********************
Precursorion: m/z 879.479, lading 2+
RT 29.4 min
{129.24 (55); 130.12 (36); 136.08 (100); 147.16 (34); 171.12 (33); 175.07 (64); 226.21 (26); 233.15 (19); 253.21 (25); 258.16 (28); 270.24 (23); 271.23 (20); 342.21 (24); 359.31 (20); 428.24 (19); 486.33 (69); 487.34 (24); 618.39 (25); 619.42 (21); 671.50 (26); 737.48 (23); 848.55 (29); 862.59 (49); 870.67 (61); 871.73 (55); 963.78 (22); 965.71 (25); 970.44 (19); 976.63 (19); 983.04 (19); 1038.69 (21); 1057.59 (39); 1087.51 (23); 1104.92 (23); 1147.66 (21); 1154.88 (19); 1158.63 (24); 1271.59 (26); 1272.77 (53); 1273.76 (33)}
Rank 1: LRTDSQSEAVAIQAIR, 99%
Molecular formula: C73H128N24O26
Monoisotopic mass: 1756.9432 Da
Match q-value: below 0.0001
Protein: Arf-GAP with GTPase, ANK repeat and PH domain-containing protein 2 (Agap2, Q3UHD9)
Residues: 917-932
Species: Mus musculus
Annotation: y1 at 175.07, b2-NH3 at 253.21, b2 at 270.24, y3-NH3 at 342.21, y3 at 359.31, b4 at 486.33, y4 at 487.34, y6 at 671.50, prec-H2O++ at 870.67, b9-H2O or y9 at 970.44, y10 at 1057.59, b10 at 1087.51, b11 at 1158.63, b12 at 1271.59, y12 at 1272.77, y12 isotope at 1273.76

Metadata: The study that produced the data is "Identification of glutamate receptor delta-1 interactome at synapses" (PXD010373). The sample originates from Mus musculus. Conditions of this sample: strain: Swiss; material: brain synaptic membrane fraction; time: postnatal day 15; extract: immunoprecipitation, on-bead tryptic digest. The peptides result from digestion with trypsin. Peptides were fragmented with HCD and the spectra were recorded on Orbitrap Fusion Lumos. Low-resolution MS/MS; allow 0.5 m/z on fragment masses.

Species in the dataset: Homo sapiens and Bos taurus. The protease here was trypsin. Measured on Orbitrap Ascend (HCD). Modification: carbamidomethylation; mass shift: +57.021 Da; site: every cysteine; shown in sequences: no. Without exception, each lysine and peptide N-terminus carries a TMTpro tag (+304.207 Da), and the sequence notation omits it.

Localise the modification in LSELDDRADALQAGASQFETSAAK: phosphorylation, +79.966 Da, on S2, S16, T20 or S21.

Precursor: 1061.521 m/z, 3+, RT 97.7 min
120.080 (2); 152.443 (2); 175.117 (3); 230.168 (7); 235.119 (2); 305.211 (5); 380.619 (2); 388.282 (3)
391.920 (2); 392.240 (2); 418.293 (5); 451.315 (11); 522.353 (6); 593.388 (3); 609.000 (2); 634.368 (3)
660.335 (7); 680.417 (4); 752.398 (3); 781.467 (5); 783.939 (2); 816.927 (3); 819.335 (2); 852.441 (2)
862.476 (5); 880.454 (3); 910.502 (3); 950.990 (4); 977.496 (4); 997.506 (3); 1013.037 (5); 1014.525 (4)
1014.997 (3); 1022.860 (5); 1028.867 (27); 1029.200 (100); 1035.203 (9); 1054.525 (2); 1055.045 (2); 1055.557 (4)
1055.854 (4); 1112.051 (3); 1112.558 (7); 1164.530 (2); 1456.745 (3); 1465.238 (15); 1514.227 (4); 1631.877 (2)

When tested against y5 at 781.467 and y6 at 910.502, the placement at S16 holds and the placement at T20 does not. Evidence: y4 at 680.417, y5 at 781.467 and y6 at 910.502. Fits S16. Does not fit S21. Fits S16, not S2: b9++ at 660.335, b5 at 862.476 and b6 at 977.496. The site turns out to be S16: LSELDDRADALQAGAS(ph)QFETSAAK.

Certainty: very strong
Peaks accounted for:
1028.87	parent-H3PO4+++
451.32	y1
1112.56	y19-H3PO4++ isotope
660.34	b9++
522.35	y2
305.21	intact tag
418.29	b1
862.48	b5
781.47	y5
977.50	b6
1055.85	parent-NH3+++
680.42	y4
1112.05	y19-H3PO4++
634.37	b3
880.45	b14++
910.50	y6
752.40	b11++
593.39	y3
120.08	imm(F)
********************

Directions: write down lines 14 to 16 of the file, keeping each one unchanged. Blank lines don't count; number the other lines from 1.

Localise the modification in LSELDDRADALQAGASQFETSAAK: phosphorylation, +79.966 Da, on S2, S16, T20 or S21.

Precursor: 1061.521 m/z, 3+, RT 97.7 min
120.080 (2); 152.443 (2); 175.117 (3); 230.168 (7); 235.119 (2); 305.211 (5); 380.619 (2); 388.282 (3)